When I put together my list for the Deal Me In Challenge I did wonder when this particular essay would come up. I did think it was bound to be summer, but no, today is the day when it is bright, rainy, fairly mild (9 °C), and with gusts of about 15 mph. But, it's not yet March and the freezing cold memories are still pretty fresh!
James Henry Leigh Hunt, better known simply as Leigh Hunt, was a poet, critic, and essayist born in 1784. He was a friend of John Keats and Percy Bysshe Shelley. He went to Italy with them (his nightmare voyage took eight months because of sickness and bad travelling conditions), and was an editor of The Examiner (founded in 1808, going out of print six years after Leigh Hunt's death in 1865), The Reflector (1810-11), The Indicator (1819-21), and The Companion. Whilst at The Examiner he published the article The Prince on St. Patrick’s Day (22nd March 1812) in which he wrote,
In short, this delightful, blissful, wise, pleasurable, honourable, virtuo…
For the previous years I've always tried to write something on the year that's passed, but this year, which on a nation and indeed world-wise level has been very full and tumultuous, I decided instead to let the pictures paint the words. Here's some memorable pictures of some of the main events that really stood out for me from the United Kingdom. Fireworks in London for the New Year's celebrations (1st January) The Women's March (21st January) Keith Palmer’s police helmet at the spot at which he was killed in the Westminster terrorist attack (22nd March) Sheikh Mohammad al Hilli, Archbishop of Canterbury the Most Rev Justin Welby, Chief Rabbi Ephriam Mirvis, Sheikh Ezzat Khalifa, and Cardinal Vincent Nichols Archbishop of Westminster attend memorial service following the Westminster attack (24th March)
Article 50 is triggered (29th March)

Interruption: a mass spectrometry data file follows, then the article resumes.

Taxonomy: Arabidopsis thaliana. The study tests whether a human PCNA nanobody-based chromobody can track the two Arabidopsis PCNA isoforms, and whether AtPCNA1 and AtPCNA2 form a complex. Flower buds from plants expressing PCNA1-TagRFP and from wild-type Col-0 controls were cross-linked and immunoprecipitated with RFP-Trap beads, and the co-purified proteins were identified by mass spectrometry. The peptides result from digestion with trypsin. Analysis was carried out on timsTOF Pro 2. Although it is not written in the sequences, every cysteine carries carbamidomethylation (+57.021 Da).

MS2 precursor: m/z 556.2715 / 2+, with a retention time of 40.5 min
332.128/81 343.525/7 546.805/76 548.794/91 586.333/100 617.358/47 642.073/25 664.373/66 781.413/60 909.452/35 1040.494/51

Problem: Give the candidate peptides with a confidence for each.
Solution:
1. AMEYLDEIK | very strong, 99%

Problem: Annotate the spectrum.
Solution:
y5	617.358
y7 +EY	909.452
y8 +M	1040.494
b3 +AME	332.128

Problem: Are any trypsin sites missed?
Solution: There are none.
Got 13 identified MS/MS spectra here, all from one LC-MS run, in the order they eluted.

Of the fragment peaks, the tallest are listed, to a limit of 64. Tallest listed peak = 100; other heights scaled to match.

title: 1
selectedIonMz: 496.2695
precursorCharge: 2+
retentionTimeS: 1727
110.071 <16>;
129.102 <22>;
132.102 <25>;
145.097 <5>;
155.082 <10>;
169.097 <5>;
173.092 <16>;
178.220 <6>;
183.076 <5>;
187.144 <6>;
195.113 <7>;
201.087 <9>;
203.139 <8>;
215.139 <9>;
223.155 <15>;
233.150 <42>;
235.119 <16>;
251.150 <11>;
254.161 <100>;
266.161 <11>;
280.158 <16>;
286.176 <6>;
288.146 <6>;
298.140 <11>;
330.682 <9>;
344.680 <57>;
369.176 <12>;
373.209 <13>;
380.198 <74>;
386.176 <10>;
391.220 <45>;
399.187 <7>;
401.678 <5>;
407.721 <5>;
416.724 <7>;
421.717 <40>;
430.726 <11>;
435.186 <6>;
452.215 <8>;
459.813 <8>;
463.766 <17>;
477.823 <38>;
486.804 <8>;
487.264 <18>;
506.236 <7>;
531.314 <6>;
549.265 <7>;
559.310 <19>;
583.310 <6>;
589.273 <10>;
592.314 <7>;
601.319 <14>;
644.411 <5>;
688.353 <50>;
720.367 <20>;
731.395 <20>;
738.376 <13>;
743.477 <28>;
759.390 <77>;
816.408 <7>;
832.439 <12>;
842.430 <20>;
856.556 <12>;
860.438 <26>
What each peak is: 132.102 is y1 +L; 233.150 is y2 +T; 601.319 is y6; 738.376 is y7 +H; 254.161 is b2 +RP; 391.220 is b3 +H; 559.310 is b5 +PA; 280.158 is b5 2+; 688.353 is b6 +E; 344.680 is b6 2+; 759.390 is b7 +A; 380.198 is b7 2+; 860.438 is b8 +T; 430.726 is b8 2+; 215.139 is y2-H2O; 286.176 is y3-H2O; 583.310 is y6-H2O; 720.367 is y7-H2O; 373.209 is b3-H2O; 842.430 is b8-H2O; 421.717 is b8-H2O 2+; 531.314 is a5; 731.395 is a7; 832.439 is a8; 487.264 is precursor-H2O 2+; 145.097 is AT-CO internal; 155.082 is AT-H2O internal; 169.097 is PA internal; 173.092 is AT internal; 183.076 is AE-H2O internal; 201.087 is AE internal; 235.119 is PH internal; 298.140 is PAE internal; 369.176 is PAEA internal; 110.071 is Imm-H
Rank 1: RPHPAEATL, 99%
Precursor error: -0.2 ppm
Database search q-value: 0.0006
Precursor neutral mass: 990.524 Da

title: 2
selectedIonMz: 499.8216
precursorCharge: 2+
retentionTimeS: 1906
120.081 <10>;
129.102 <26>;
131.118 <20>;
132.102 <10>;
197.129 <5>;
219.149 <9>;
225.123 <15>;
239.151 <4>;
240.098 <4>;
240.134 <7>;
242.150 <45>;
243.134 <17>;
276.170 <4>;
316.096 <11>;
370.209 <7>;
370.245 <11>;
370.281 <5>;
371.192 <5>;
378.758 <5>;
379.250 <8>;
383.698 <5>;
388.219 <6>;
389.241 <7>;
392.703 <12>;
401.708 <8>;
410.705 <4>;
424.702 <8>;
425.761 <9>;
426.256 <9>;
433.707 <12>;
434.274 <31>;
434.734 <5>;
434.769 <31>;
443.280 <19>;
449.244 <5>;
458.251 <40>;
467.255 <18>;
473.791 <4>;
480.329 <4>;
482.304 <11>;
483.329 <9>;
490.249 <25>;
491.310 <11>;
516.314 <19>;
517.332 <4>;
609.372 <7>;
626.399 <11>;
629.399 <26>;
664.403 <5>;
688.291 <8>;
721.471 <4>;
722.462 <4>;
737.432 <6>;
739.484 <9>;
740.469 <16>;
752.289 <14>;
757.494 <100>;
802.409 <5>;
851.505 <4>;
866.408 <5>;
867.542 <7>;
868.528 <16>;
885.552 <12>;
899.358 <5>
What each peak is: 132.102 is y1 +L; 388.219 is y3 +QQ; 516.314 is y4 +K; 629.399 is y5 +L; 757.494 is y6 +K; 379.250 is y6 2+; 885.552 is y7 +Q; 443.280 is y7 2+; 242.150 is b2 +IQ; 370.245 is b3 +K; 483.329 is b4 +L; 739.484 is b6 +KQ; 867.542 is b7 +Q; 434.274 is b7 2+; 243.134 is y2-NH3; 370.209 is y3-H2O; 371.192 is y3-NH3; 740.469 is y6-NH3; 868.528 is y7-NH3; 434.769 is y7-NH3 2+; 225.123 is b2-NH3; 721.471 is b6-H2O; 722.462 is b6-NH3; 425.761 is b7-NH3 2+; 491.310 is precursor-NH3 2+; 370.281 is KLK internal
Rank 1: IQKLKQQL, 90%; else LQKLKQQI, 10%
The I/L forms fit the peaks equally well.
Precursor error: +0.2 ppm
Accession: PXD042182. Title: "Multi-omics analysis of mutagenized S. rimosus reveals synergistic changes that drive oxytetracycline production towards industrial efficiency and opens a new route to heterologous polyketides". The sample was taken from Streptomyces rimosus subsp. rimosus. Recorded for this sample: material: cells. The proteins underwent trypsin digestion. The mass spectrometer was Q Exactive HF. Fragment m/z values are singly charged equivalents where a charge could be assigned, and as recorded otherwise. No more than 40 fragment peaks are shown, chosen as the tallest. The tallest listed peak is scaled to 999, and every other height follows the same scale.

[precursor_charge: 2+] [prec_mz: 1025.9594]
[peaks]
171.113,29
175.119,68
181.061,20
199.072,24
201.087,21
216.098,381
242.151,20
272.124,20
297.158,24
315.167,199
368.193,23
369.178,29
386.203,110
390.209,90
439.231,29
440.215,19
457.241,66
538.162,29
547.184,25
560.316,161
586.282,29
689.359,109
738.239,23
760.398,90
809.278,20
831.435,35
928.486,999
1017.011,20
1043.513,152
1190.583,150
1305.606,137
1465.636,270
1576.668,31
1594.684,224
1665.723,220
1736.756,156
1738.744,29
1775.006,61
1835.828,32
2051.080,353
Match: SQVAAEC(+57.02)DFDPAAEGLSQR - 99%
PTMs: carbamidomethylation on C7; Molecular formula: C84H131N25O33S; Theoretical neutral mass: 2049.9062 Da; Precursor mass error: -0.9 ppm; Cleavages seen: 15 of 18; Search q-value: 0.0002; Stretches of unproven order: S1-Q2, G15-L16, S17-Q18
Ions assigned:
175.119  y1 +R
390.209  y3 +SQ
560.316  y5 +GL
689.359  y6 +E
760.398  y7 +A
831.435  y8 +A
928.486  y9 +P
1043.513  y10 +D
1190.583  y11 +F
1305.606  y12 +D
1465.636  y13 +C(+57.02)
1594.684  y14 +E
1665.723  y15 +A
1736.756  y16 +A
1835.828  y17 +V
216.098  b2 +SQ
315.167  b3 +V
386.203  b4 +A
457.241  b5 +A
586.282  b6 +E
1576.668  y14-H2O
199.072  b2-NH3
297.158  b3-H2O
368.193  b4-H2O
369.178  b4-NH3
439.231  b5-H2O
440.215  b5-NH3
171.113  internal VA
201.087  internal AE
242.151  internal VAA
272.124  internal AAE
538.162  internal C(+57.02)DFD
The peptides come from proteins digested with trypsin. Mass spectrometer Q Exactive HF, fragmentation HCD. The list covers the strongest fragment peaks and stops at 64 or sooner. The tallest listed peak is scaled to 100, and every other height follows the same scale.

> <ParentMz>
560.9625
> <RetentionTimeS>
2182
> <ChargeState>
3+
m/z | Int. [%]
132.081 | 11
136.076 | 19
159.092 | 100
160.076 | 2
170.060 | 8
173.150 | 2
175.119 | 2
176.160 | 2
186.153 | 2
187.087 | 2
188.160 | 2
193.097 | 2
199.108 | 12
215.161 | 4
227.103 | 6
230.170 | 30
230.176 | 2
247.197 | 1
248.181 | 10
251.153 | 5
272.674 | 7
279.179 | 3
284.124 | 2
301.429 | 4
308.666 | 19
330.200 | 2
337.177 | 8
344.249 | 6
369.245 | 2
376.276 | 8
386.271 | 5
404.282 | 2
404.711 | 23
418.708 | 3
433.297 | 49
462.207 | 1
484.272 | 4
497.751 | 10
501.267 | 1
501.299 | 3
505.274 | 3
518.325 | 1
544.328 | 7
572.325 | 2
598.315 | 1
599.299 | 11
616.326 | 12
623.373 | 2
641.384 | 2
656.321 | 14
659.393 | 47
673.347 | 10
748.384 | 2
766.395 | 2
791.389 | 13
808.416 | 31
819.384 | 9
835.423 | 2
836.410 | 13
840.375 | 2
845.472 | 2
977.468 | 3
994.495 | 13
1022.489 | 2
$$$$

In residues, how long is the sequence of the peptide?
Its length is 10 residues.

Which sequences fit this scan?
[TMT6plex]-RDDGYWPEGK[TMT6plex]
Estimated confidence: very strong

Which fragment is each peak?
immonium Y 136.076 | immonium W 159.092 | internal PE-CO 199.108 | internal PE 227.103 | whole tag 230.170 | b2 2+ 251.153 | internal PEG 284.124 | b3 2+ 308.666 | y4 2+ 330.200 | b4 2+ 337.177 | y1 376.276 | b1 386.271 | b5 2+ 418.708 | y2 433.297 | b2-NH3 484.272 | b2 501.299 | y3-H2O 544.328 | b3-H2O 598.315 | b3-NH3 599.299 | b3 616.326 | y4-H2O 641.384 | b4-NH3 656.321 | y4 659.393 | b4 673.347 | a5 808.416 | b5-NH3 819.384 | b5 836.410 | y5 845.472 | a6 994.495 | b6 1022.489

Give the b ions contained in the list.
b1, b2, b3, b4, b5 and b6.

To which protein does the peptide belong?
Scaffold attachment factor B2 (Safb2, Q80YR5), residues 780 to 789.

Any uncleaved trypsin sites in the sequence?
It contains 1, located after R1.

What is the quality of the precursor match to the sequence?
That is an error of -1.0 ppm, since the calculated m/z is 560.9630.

Saffiyah Khan during an English Defence League rally in Birmingham (10th April) Theresa May calls a snap election (18th April) Police …
I have a little backlog of reviews I want to write: The Curate in a Populus Parish by Anthony Trollope, One Hundred Years of Solitude by Gabriel García Márquez, three artists from Vasari's Lives of the Artists, the fifteenth instalment of The Pickwick Papers, and The Desert Fathers: Sayings of the Early Christian Monks, but I have to admit defeat for this week: I am absolutely strung out on the election. I cannot even get into it. So I've decided instead to do this meme and pick up where I left off book-wise next week as I'm absolutely not in the book-reviewing frame of mind. This is not fun, I'm very stressed, but hopefully this lovely meme from Jean's will take my mind of it for a little while. 1. What book has been on your shelf the longest?
My mum used to read me this when I was very little
(as well as other Beatrix Potters of course) and this was my favourite.
2. What is your current read, your last read, and the book you’ll read next?
I want to write a positive post today as things in the UK are, as you can imagine, pretty tense. Yesterday I woke up to the dreadful news of the attack in Manchester, and this morning the news that we are on critical alert, meaning an attack is thought to be imminent and the army have been deployed. It's very sobering, and I think like many people here some happiness and joy should be shared. To cheer up myself and hopefully others I thought I'd make my list for the 20 Books of Summer interspersed with some of the nicest pictures I've seen of books and summer.
For the past few years Cathy of 746 Books holds a 20 Books of Summer Challenge from 1st June to 3rd September and this will be my fourth year of joining! I've never yet managed to read from my 20 Books list (previous attempts: 2014, 2015, and 2016) but perhaps this will be the year. My personal best I think is 15, so anything above 15 will be regarded as a big achievement! For my list I've decided to take 5 …